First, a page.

Family history

Heart disease has plagued me for seven years. In less than two weeks, I will turn 27-years-old.

2002: My first experience seemed like it was ripped from a movie. It started with a phone call. My dad was on the other end. The doctors saw something they didn’t like during his routine physical. It “wasn’t a big deal” but the doctors were sending him to Cedar Rapids just to be sure. A few hours later I was numb.

Dad was going into surgery to have stents put in. What the heck is a stent anyway? An artery was almost blocked in two places. The stents would re-open them. It all happened so fast. I was a college sophomore two hours away facing finals in the morning. Mom said it was an outpatient thing. No big deal. Right. Yeah. Sure. Two hours later, Mom called to tell me everything had gone well.

2004: I sat in the surgical waiting room at St. Luke’s. An hour before, I kissed my mom’s forehead and watched her roll away into the fluorescent light. The doctors were trying to by-pass two blocked arteries. This was a big deal. I learned I hate ICUs.

I didn’t end up working in Okoboji that summer. I monitored her medicine, got up in the middle of the night to give her more pain meds, made sure her heart pillow was close, took her to appointments, and tended to her incision. I followed the ambulance when she went back to the hospital for pulmonary inflammation. I wasn’t there when she passed out, but I was shocked at the questions I knew to ask when we got to the hospital. When I went back to college in August, she was better than ever.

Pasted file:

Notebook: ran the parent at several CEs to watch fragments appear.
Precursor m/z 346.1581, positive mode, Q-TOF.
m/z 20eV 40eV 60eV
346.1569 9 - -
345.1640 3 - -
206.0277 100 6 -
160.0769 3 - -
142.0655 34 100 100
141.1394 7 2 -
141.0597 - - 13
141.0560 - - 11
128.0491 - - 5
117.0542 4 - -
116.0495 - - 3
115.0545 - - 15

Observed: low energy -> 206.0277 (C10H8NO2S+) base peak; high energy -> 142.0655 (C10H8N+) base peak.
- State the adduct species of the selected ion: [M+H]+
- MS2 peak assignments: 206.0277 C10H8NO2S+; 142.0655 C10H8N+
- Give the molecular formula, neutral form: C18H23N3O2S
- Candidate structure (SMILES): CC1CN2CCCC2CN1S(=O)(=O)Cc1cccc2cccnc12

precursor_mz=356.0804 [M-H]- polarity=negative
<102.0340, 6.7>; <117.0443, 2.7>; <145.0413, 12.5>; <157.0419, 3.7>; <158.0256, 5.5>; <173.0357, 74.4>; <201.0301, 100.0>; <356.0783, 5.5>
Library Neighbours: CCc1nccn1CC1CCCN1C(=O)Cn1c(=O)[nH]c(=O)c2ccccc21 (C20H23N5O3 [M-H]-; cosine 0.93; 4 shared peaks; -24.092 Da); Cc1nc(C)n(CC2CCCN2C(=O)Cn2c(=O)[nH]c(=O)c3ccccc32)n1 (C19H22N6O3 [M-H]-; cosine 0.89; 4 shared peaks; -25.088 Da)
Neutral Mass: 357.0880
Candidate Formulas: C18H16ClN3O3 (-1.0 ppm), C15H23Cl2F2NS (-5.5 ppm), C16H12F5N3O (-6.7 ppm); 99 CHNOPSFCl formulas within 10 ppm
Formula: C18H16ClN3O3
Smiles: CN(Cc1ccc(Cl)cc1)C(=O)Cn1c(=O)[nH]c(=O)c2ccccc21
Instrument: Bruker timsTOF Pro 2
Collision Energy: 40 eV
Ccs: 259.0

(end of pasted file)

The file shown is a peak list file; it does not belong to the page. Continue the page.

2006: I was standing in line at Burger King and almost dropped my cell phone. My brother was going in for triple by-pass surgery the next day. My 26-year-old, full of life, strong, healthy big brother. I ordered a salad.

The next day I found myself in the same surgical waiting room at St. Luke’s. After surgery, doctors said a chemical was present that indicated my brother had a heart attack. Except he had not only one, but three. He went to the Emergency room every time. And every time he was sent home with “acid reflux.” He was the youngest person his cardiologist had ever operated on. The doctors said it wouldn’t have mattered if he’d eaten greasy cheeseburgers every day of his 26 years. When I catch a glimpse of the scars on his forearms, I can see him in ICU. I hate ICU.

I have never had a heart attack. I’ve never had stents or by-pass surgery. But heart disease walks beside me every day. I can’t remember the last time I had a hamburger. Every time I feel even the slightest tension, the thought flashes through my head. I started running. I’m sick of chicken. I refuse to be number four.

In case you didn’t know, February is national Heart Month. Has been since 1963. The American Heart Association took it one step further by starting Go Red for Women. Heart disease is the number one killer of women. But not this woman.